Our entire economy is undergoing a seismic shift in terms of the way customers and suppliers are connected, according to collaborative economist Rachel Botsman, speaking at Adobe’s Digital Marketing Symposium, July 28 in Sydney.
The real change, Botsman told more than 1,500 Asia-Pacific marketers in attendance, is the fact that trust has become the currency of the 21st century. She explained how her ideas regarding the importance of collaboration and sharing in the contemporary economy initially fell on deaf ears when she first began researching the phenomenon in 2009.
“It started with EBay, which is really the godfather of the collaborative economy,” Botsman said.
The phenomenon picked up momentum in 2010 with a series of articles in leading business magazines, and has gone from strength to strength given the tremendous success of collaborative companies such as GoGet, Airbnb, and Airtasker.
“Technology created this new kind of social glue between strangers, which is changing the way we think about supply and demand, buyers and sellers, consumers and suppliers, lenders and borrowers,” Botsman said.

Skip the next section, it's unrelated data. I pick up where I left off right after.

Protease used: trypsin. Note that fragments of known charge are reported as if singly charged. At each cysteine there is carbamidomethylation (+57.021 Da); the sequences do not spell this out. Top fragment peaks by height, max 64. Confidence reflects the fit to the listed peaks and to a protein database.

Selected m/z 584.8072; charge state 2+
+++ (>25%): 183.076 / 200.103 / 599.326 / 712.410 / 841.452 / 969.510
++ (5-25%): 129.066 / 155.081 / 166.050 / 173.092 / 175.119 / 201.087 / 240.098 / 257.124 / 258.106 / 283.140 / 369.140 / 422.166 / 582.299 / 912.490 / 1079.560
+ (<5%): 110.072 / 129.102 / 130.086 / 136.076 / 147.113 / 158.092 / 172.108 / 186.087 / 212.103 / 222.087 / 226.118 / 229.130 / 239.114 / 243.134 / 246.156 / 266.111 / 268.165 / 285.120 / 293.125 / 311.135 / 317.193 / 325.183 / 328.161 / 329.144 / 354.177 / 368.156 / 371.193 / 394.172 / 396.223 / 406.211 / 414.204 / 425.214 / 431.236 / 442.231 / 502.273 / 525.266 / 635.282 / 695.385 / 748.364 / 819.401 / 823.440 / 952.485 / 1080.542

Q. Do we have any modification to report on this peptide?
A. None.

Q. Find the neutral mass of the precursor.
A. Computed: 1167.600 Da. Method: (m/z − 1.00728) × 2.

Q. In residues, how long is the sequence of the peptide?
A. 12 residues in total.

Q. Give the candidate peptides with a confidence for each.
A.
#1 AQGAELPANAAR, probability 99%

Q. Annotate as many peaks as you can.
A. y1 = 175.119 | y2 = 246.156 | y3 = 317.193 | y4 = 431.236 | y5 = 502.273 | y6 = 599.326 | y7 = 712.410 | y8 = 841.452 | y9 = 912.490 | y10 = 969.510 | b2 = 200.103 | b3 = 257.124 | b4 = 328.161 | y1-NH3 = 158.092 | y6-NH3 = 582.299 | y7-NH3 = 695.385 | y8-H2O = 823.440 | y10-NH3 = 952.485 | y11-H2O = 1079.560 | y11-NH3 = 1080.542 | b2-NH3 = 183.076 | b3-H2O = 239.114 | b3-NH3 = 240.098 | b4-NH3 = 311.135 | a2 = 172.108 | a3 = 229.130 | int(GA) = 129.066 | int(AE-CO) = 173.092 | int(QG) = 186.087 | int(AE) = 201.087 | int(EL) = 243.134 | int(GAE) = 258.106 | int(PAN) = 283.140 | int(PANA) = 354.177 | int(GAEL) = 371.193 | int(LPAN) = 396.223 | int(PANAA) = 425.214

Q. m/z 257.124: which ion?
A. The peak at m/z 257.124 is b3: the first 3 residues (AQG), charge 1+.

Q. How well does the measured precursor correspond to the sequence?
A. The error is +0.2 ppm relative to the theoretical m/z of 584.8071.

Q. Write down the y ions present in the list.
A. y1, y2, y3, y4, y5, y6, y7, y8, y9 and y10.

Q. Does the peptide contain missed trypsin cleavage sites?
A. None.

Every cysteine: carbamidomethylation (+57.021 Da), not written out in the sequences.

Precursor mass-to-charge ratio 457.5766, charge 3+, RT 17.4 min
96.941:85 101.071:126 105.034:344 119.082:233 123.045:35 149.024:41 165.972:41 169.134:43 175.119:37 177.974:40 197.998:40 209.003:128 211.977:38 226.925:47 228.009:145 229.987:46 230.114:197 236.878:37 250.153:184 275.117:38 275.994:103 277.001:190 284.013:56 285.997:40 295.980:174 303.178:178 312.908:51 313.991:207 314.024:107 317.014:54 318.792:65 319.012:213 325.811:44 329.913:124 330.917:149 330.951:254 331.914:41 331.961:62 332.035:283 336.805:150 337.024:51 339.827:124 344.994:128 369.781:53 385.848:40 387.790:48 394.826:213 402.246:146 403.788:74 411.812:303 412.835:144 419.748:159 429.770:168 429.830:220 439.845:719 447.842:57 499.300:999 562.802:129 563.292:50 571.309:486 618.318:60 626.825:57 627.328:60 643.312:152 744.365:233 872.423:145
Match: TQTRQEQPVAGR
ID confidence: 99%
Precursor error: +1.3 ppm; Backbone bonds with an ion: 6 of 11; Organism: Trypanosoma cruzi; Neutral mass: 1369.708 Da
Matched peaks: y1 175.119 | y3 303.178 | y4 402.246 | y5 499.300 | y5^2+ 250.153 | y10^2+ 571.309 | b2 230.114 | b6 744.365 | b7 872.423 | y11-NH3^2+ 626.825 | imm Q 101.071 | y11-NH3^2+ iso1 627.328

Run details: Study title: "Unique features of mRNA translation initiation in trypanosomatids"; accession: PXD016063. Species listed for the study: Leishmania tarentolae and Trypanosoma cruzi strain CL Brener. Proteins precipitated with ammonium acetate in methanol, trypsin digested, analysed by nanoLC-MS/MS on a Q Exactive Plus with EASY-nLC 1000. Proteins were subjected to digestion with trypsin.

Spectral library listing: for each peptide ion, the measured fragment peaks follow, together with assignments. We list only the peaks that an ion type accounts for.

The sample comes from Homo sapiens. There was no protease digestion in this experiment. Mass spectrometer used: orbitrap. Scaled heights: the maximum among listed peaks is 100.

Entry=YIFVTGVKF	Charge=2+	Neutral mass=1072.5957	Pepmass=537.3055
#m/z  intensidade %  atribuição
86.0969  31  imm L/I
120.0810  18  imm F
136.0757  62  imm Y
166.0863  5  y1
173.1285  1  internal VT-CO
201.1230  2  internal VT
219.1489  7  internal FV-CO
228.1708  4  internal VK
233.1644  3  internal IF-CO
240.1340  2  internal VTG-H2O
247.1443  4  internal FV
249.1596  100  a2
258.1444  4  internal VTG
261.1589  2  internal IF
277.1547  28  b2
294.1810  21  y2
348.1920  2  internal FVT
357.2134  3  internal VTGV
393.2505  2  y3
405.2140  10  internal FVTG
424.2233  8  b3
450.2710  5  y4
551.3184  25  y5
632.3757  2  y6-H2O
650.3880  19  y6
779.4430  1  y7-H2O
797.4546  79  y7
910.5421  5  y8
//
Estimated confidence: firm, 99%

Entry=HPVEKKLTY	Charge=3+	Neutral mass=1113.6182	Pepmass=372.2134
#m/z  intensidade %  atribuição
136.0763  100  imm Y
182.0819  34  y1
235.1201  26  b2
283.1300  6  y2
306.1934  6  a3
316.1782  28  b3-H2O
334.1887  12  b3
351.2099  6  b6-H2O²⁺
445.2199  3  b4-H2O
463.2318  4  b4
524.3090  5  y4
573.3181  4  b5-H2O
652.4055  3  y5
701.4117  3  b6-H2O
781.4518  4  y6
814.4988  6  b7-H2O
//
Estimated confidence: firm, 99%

The emerging collaborative economy, which already boasts 17 companies valued at more than US$1 billion and employing more than 60,000 people, is forcing many large-scale companies to rapidly respond to dramatic changes, she added.
Trust is the currency of this new age, where technological platforms match consumers with what they need to meet their needs, bypassing the traditional mechanisms of exchange.
“Not only does this change the way we buy and sell products and services, but it also changes everything we know about brands,” Botsman said. “The best way to understand the extent of this disruption is to change the way we think about value.”
Traditionally, companies would spend a significant amount of their marketing budgets establishing a trusted brand. However, the platforms that underpin the collaborative economy enable consumers to establish trust in individuals and not just institutions. Botsman warned that, like the emergence of social media, the rise of the collaborative economy will require brand managers to create new and more agile ways to establish and maintain brand trust and loyalty.
“The real challenge, from a brand’s point of view, is a loss of control,” Botsman said. “It’s something that first started happening with social media, and we’re now employing millions of people to control those mechanisms for us.”
Botsman suggested that brands will have to respond in similar ways to collaborative platforms, as the sharing economy increasingly becomes the new normal.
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